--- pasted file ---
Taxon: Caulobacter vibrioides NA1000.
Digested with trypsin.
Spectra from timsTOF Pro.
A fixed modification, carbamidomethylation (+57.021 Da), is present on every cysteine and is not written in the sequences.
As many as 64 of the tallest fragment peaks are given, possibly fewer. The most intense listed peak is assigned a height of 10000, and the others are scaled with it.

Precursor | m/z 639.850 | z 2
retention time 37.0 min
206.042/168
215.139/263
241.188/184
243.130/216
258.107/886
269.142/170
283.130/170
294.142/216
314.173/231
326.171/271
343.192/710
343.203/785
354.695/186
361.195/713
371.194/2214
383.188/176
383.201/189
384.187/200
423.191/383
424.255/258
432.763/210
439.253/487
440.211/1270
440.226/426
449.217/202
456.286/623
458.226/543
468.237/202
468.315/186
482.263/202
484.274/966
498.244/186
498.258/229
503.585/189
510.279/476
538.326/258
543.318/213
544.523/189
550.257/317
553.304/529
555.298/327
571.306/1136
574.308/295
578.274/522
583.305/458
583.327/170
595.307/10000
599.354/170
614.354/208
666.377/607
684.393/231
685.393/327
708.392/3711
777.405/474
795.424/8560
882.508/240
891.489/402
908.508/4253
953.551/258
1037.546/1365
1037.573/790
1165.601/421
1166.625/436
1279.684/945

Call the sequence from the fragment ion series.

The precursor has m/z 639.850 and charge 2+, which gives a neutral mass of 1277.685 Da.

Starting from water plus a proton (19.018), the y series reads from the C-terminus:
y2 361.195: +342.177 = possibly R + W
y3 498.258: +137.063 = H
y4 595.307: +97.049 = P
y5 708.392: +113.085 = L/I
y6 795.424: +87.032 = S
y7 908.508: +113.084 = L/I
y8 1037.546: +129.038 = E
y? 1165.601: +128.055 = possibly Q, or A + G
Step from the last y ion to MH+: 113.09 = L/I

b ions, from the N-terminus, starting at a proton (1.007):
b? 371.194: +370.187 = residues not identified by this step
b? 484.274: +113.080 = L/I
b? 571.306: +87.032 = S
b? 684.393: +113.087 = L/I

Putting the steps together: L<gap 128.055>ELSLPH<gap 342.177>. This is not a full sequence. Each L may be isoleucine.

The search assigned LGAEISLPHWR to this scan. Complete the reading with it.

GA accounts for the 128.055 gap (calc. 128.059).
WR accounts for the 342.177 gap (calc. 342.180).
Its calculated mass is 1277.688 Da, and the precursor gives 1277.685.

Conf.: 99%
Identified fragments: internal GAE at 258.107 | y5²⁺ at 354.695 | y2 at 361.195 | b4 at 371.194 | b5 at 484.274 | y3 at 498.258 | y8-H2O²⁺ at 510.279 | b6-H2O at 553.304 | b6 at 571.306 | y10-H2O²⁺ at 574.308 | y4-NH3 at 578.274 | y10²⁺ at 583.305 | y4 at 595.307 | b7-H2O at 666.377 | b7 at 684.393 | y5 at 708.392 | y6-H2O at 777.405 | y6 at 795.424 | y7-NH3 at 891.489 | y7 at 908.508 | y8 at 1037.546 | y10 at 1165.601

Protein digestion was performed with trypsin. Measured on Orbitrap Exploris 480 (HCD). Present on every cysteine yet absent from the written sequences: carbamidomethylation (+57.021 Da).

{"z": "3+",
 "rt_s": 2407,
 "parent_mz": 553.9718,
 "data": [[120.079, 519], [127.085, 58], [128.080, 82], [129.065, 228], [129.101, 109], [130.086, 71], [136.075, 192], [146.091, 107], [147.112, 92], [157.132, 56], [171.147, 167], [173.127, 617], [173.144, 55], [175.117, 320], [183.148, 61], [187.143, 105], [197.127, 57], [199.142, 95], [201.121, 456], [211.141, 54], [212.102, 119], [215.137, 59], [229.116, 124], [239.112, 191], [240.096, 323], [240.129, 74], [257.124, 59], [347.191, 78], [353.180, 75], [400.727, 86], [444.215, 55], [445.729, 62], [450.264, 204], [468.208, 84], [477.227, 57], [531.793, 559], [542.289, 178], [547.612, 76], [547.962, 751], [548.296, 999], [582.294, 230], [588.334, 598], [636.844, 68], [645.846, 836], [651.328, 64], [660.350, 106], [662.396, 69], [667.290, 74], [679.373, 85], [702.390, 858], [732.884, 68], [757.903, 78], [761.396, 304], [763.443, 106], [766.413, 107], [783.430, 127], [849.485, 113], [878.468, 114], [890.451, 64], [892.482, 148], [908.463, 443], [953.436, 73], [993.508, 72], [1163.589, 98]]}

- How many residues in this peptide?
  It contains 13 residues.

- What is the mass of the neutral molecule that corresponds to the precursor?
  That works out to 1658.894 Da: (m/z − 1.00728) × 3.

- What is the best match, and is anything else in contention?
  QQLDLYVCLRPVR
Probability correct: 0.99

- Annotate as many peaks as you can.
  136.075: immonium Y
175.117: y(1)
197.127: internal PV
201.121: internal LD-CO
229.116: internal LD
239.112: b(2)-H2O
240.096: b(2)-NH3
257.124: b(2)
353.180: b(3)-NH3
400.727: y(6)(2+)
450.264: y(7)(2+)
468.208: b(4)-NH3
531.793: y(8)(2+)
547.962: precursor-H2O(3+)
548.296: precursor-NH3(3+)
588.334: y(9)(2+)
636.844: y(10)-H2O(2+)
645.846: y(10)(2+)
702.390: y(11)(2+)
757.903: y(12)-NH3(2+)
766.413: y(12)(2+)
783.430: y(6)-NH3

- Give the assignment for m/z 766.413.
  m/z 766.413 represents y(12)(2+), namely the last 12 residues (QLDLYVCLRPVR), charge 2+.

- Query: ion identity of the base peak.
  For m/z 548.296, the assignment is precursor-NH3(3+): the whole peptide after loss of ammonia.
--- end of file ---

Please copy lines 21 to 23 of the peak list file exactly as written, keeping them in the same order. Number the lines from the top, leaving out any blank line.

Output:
361.195/713
371.194/2214
383.188/176